"This article takes a look at sequences in F# in the form of the .NET `IEnumerable` class and its more common alias the `seq` type in F#. A variety of sequences are studied and the advantages and disadvantages of sequences discussed, both in the small and also the higher-level impact that sequences can have when exposed over APIs..."
To read this article and more, subscribe to The F# Journal today!

Sunday, 31 July 2016

Evolution: the weasel program

The F# Journal just published an article about genetic programming:
"In 1986, Richard Dawkins published a book called the Blind Watchmaker about evolution that included a program that was intended to demonstrate evolutionary algorithms running on a computer. The program proved contentious. This article looks at an F# implementation of the program and considers some variations of it to address people's objections to the original..."
To read this article and more, subscribe to The F# Journal today!

Sunday, 12 June 2016

Generating JSON serializers for other languages

The F# Journal just published an article about serialization:
"Serialization is a ubiquitous challenge when writing back-end systems. This article describes how we wrote code in F# that generates OCaml code including both type definitions and JSON serialization/deserialization as well as code to generate many example values adhering to the API for a recent project...."
To read this article and more, subscribe to The F# Journal today!

Combinatorial graph layout

The F# Journal just published an article about visualization:
"Laying out the vertices and edges of a graph in 2D to produce an informative diagram is an important challenge in computer science. This article takes a look at an algorithm for graph layout that uses combinatorial optimisation...."

To read this article and more, subscribe to The F# Journal today!

Monday, 16 May 2016

Fractal Explorer

The F# Journal just published an article about computer graphics:
"A fractal is a mathematical set that exhibits a self-repeating structure at arbitrary scales and sizes, and the concept can be used to describe naturally occuring phenomena such as clouds, coastlines, mountains or frost crystals. The advent of modern computer graphics allowed for the complexity and beauty of these structures to be seen in incredible detail by everyone, as first done in the work conducted by Benoƃ®t Mandelbrot at IBM in the 20th century. As technology advances further (in the form of GPUs), real-time fractal explorers have become feasible as well, an example of which will be shown in F# in this article..."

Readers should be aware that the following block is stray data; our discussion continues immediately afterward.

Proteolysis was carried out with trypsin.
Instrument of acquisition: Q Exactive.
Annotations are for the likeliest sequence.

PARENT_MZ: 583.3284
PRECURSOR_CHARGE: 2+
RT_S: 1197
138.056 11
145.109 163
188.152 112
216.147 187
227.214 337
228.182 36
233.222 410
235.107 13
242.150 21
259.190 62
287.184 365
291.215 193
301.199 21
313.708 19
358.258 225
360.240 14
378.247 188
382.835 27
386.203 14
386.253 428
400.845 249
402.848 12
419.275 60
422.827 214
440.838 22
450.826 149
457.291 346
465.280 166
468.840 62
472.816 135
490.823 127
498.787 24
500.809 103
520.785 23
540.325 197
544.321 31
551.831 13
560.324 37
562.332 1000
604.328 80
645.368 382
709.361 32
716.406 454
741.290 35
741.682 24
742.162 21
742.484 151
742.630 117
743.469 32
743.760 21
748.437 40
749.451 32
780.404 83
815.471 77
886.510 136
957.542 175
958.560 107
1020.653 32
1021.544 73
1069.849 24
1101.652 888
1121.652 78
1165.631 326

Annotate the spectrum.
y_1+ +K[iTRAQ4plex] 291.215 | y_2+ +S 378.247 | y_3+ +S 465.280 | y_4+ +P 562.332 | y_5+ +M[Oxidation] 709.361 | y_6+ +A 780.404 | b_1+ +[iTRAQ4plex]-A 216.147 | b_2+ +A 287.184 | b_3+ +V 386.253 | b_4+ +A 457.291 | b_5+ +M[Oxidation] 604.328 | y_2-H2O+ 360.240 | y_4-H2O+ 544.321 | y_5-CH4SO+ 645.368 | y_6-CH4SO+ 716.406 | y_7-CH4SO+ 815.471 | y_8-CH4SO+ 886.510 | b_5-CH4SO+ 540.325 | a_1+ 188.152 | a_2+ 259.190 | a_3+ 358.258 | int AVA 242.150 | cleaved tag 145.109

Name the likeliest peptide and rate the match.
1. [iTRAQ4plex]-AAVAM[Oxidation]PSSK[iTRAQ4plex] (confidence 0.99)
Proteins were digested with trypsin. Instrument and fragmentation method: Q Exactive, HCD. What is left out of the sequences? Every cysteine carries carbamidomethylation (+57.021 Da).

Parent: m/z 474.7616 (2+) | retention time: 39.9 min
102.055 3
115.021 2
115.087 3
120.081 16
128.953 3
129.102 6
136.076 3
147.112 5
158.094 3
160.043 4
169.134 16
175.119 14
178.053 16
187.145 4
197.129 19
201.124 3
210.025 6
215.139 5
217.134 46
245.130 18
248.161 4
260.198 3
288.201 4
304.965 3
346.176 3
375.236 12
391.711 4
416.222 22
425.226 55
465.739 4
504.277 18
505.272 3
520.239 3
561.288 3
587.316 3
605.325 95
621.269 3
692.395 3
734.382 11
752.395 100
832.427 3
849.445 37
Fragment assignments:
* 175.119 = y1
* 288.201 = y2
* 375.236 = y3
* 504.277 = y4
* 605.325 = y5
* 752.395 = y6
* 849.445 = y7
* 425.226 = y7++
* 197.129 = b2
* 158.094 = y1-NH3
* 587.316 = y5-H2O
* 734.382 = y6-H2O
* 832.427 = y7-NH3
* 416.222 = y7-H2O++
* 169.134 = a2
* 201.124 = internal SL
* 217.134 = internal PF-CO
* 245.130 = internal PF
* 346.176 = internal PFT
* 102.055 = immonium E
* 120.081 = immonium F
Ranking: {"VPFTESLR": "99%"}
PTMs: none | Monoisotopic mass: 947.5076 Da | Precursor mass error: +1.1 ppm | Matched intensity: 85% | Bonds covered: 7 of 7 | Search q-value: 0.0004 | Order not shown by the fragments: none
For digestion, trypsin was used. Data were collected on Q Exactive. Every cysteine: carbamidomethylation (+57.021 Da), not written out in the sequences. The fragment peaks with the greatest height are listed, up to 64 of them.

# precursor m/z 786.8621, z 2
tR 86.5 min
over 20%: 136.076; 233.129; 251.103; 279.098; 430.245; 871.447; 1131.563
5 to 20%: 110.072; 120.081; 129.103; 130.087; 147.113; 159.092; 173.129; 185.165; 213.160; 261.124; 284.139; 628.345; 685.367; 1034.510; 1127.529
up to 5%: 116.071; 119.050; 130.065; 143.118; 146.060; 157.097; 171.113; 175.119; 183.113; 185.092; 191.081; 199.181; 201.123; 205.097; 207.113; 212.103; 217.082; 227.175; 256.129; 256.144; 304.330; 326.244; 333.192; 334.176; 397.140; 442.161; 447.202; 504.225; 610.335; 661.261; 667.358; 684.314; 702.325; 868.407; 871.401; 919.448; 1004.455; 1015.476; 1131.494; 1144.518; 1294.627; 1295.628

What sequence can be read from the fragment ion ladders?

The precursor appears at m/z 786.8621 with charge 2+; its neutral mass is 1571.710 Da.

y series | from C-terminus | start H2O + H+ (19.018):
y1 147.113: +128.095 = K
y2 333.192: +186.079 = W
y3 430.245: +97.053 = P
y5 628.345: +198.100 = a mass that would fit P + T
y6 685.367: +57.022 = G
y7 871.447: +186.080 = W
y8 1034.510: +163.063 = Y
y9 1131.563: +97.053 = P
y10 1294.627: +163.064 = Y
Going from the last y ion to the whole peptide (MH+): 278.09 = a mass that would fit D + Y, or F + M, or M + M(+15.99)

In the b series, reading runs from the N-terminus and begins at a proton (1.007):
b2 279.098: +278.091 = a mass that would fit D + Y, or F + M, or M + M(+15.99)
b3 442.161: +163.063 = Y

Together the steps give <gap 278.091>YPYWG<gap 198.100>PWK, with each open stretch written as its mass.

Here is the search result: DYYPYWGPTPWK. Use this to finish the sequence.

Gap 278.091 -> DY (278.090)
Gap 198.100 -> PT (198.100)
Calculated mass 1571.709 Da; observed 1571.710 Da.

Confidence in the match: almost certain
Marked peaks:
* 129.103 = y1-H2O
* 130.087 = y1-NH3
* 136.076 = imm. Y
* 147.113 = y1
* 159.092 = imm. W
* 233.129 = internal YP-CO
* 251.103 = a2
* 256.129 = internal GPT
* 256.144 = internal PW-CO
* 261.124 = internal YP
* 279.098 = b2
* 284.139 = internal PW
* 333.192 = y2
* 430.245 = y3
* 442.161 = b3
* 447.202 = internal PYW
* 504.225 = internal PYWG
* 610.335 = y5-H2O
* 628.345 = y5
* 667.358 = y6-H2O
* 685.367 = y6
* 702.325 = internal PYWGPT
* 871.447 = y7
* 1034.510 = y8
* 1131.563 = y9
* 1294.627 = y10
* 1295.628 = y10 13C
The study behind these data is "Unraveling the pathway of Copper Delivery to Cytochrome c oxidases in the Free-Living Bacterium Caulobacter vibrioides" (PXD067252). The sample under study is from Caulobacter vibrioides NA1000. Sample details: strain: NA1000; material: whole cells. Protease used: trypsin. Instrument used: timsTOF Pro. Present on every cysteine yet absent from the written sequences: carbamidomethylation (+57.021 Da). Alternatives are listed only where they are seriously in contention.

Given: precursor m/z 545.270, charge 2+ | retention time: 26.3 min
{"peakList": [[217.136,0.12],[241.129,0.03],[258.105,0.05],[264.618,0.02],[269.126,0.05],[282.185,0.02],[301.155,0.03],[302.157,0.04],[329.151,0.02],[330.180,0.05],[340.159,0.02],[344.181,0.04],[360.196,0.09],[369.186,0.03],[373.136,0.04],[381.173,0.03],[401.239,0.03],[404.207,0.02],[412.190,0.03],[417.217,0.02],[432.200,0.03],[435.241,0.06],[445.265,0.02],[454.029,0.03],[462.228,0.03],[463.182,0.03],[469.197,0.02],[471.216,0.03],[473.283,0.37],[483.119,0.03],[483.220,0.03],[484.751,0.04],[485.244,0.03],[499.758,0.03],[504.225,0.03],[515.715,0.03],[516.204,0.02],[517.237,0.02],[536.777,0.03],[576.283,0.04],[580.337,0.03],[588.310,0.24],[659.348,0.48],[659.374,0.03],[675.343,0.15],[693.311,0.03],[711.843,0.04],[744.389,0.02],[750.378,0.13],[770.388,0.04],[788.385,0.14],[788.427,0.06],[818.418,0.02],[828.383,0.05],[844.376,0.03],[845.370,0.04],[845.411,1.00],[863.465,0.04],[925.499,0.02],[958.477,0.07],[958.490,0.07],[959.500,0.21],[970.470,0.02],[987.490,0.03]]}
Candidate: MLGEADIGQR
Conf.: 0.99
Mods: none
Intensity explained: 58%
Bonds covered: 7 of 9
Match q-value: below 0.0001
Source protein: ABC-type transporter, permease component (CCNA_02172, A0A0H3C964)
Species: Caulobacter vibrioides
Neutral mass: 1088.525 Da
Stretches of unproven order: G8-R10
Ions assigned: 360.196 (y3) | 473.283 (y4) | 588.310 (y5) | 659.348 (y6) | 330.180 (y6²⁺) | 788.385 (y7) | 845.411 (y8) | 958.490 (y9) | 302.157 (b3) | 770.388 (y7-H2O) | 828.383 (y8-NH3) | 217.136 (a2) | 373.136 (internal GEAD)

To read this article and more, subscribe to The F# Journal today!

Porting OCaml's Format module

The F# Journal just published an article about translating OCaml code:
" The F# programming language took most of its inspiration from the OCaml programming language that appeared in 1996. Like most members of the Meta Language (ML) family of programming languages, OCaml was bred specifically for metaprogramming and, consequently, provides a wealth of tools related to metaprogramming. One of these tools is the Format module that makes it easy to pretty print code and data in a structured way. This article looks at the work required to port OCaml's 1,329-line Format module to F#..."
To read this article and more, subscribe to The F# Journal today!

Sunday, 27 March 2016

Parsing METAR with FParsec

The F# Journal just published an article about parsing:
"The parser combinator libray FParsec is a very useful tool available for the F# language. It encapsulates a very common and useful computing pattern - the parser monad - and allows us to use it effortlessly in everyday programming tasks. We'll be using it to process METAR code, which is an international semi-standard used to report weather information in aviation..."
To read this article and more, subscribe to The F# Journal today!

Saturday, 26 March 2016

F# vs Rust: Dictionary and HashSet

The F# Journal just published an article about the Rust programming language:
"Garbage collection has been the most common way for programming languages to provide memory safety for the past 20 years but it does not come without its disadvantages. All known garbage collection algorithms offer either good throughput or good latency but never both at the same time. Rust is a new programming language that departs from this tradition of using garbage collection to provide memory safety. By tracking memory management in the type system, Rust makes it possible to achieve memory safety without garbage collection. This approach promises to combine speed and safety. In this article we take a look at some simple programs written in both F# and Rust in order to compare their performance characteristics..."
To read this article and more, subscribe to The F# Journal today!

Sunday, 13 March 2016

Going retro: Bresenham's line and circle algorithms

The F# Journal just published an article about computer graphics: